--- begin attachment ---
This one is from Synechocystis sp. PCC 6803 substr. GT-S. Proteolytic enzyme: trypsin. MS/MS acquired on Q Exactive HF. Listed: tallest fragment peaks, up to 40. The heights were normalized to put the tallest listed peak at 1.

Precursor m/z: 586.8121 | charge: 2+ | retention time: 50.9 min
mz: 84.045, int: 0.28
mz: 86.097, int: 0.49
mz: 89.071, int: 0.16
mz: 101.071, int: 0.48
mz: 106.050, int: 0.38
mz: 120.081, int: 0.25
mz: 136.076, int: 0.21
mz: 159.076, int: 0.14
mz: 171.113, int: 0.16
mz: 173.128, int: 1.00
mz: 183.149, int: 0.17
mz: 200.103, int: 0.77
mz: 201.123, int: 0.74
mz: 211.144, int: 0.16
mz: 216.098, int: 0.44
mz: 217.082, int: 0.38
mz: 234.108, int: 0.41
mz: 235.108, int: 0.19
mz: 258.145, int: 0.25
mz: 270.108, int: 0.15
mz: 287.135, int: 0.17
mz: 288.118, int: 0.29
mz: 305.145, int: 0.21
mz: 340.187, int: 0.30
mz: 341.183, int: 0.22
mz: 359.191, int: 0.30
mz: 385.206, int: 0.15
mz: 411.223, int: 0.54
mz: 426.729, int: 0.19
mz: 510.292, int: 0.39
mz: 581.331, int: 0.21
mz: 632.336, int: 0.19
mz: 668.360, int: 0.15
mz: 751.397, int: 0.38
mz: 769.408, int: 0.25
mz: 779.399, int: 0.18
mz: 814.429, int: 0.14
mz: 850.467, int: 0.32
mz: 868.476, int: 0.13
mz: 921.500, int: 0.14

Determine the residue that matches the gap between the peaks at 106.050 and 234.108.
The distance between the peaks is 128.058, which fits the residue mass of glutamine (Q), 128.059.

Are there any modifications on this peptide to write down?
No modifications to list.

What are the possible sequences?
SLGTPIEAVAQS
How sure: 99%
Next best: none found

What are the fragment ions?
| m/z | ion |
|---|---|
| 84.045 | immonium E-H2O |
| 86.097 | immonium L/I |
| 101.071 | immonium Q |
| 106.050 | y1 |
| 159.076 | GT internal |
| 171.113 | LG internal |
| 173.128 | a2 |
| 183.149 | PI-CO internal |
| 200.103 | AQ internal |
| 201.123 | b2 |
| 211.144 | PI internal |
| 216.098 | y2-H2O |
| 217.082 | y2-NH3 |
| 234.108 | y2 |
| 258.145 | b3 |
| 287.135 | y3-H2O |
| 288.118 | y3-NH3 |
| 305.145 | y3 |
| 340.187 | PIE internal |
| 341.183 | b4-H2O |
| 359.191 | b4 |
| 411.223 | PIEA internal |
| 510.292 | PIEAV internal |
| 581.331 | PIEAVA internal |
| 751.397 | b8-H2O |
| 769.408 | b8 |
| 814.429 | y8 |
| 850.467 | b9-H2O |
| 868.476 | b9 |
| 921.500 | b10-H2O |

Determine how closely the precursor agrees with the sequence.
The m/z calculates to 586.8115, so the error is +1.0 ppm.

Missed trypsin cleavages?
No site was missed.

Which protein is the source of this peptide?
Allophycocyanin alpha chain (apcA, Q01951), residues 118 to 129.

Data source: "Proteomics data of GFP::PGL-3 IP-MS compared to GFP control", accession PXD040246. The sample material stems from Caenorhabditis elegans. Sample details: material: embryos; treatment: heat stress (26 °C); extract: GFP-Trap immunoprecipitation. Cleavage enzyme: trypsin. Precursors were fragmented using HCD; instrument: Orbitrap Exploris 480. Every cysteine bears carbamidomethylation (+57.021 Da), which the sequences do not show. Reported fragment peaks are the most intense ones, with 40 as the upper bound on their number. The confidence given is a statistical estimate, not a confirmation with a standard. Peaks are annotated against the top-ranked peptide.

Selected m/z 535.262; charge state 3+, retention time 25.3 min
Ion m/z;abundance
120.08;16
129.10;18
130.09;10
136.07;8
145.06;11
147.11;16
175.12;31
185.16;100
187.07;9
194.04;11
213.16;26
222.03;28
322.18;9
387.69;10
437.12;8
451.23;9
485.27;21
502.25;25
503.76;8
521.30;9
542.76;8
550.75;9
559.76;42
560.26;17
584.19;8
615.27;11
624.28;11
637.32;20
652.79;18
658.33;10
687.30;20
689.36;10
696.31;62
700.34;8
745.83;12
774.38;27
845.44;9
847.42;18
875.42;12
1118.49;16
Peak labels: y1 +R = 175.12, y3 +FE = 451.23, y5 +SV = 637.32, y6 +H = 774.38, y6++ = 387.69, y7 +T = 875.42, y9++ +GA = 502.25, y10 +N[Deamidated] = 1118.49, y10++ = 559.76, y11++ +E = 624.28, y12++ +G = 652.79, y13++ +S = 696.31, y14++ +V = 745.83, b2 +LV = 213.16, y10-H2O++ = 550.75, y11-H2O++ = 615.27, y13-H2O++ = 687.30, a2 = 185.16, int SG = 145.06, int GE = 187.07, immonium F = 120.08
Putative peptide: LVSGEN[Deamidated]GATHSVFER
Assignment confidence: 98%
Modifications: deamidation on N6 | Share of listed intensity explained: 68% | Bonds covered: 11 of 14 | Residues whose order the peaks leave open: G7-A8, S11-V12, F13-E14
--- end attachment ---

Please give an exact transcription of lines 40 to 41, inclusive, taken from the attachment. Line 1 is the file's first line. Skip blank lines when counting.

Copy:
mz: 850.467, int: 0.32
mz: 868.476, int: 0.13